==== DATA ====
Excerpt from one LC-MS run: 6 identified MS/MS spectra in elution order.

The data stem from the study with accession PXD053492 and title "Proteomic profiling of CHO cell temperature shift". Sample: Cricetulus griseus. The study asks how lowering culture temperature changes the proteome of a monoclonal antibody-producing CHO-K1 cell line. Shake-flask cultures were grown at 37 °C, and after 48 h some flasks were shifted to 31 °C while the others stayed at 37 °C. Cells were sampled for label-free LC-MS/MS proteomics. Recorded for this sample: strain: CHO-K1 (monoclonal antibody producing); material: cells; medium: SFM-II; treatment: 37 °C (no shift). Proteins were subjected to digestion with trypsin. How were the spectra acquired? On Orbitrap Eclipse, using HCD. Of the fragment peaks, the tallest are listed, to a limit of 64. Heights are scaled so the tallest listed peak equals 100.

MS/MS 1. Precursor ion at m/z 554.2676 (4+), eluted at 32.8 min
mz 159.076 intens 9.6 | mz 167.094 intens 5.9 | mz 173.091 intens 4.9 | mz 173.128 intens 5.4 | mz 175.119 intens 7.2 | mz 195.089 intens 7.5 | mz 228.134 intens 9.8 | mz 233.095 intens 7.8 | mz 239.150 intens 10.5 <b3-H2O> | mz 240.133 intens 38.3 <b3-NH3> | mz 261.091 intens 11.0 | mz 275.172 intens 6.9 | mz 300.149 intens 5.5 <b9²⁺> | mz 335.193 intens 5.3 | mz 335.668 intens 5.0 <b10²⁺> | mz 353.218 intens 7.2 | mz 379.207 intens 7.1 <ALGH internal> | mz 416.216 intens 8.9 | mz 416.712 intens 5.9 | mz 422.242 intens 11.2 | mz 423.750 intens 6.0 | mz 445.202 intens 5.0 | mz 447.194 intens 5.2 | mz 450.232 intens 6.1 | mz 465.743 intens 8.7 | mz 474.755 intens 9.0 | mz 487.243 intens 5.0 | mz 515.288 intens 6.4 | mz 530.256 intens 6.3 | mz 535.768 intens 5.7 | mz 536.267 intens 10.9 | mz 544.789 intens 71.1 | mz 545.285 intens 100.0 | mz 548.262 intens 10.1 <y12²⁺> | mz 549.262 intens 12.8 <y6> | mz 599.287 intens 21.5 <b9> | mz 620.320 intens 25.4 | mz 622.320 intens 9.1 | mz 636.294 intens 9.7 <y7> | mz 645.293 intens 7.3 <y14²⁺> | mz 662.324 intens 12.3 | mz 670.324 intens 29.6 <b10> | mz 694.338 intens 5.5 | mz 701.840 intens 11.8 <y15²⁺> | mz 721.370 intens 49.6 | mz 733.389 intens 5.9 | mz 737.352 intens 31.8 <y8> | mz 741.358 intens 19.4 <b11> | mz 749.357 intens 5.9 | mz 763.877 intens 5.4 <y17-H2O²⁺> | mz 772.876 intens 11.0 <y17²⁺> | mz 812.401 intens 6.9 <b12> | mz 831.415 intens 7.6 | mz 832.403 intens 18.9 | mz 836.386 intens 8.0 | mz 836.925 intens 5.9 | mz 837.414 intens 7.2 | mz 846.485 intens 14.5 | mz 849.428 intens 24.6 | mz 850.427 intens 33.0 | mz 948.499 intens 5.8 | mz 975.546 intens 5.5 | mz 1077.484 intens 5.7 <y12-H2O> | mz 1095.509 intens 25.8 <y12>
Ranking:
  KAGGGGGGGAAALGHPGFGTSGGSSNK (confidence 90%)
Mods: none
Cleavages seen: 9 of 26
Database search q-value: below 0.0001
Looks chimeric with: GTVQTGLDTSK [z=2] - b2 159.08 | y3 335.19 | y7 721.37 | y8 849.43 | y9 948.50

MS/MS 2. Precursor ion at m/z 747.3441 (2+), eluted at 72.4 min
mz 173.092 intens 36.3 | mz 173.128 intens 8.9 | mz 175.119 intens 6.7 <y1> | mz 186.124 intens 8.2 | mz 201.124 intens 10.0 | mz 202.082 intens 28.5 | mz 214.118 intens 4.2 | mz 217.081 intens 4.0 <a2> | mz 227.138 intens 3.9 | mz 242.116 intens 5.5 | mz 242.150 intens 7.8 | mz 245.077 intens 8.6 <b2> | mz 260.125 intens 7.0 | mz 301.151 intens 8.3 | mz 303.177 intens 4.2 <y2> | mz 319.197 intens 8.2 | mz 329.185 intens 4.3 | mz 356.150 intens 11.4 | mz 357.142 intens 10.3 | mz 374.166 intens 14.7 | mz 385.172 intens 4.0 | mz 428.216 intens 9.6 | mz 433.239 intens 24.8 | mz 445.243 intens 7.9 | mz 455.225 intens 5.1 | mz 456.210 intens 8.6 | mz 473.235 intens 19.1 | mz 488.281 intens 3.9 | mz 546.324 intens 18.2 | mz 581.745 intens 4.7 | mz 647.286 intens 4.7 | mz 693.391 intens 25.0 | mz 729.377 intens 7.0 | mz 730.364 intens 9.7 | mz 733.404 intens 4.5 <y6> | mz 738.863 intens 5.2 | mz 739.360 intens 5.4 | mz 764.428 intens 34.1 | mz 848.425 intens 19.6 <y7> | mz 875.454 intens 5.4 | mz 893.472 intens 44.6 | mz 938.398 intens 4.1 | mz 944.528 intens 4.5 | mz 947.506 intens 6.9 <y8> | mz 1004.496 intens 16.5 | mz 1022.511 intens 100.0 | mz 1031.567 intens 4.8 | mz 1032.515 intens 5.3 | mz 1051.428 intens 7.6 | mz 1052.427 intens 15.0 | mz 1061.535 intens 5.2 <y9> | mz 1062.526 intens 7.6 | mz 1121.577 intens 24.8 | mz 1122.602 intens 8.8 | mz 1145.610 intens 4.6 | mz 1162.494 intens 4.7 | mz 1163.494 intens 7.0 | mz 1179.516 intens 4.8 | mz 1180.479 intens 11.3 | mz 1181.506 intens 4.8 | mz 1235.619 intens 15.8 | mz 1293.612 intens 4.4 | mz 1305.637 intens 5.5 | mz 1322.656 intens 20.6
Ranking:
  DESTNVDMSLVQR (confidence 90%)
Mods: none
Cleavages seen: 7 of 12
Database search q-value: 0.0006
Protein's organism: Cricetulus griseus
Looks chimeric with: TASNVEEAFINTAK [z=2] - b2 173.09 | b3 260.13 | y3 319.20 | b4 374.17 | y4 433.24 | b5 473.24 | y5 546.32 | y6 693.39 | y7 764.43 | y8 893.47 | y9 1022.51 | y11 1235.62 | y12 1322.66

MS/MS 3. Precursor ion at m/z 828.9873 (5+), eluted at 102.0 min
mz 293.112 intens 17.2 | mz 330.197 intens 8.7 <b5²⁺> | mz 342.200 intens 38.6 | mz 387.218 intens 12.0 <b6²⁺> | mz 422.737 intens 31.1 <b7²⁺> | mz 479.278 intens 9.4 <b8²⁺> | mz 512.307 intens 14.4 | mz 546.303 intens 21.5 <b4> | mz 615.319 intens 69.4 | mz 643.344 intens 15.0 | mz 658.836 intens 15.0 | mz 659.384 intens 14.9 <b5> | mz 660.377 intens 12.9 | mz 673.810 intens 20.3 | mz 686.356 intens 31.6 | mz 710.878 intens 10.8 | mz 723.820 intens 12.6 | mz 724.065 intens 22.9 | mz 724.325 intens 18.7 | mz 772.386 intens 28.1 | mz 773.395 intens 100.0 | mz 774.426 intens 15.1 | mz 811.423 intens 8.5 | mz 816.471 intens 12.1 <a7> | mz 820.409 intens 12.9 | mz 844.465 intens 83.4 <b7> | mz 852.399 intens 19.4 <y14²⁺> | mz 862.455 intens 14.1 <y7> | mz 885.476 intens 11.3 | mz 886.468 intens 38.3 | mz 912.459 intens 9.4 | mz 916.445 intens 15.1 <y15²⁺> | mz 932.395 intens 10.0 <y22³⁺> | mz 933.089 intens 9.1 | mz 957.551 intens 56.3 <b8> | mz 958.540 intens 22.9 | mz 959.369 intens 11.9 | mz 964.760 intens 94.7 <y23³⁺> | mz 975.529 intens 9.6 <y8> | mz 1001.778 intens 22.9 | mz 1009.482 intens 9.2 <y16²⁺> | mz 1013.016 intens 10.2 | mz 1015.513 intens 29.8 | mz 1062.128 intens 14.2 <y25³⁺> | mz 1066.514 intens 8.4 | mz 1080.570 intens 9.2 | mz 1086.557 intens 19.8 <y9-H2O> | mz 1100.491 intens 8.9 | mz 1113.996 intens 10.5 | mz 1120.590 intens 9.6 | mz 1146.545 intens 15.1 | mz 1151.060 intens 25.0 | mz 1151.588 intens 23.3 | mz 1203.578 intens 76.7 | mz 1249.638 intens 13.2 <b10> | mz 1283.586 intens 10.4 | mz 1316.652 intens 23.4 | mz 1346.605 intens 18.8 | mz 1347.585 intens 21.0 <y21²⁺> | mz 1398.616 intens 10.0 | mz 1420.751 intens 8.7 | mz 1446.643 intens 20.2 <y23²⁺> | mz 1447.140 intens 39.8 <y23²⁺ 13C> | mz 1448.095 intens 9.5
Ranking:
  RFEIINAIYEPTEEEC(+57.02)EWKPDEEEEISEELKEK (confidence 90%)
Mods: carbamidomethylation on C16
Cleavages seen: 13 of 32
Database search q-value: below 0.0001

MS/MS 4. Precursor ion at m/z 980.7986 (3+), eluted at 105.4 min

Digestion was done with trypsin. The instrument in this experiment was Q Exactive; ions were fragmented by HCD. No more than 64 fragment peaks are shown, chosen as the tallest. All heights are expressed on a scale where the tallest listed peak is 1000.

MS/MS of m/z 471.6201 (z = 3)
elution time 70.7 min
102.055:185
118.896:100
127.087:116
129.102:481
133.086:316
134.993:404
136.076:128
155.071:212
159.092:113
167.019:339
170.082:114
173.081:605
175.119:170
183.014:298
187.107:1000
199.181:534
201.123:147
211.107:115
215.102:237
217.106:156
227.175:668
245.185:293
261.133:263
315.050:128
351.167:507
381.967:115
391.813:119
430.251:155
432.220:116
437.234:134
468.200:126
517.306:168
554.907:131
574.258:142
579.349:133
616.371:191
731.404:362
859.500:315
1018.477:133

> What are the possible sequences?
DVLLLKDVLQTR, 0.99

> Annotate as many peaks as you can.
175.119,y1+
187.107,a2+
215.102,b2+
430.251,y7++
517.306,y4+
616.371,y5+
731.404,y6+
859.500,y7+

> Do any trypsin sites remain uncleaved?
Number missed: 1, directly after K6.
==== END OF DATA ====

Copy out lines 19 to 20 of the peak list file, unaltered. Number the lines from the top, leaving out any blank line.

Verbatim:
Looks chimeric with: TASNVEEAFINTAK [z=2] - b2 173.09 | b3 260.13 | y3 319.20 | b4 374.17 | y4 433.24 | b5 473.24 | y5 546.32 | y6 693.39 | y7 764.43 | y8 893.47 | y9 1022.51 | y11 1235.62 | y12 1322.66

MS/MS 3. Precursor ion at m/z 828.9873 (5+), eluted at 102.0 min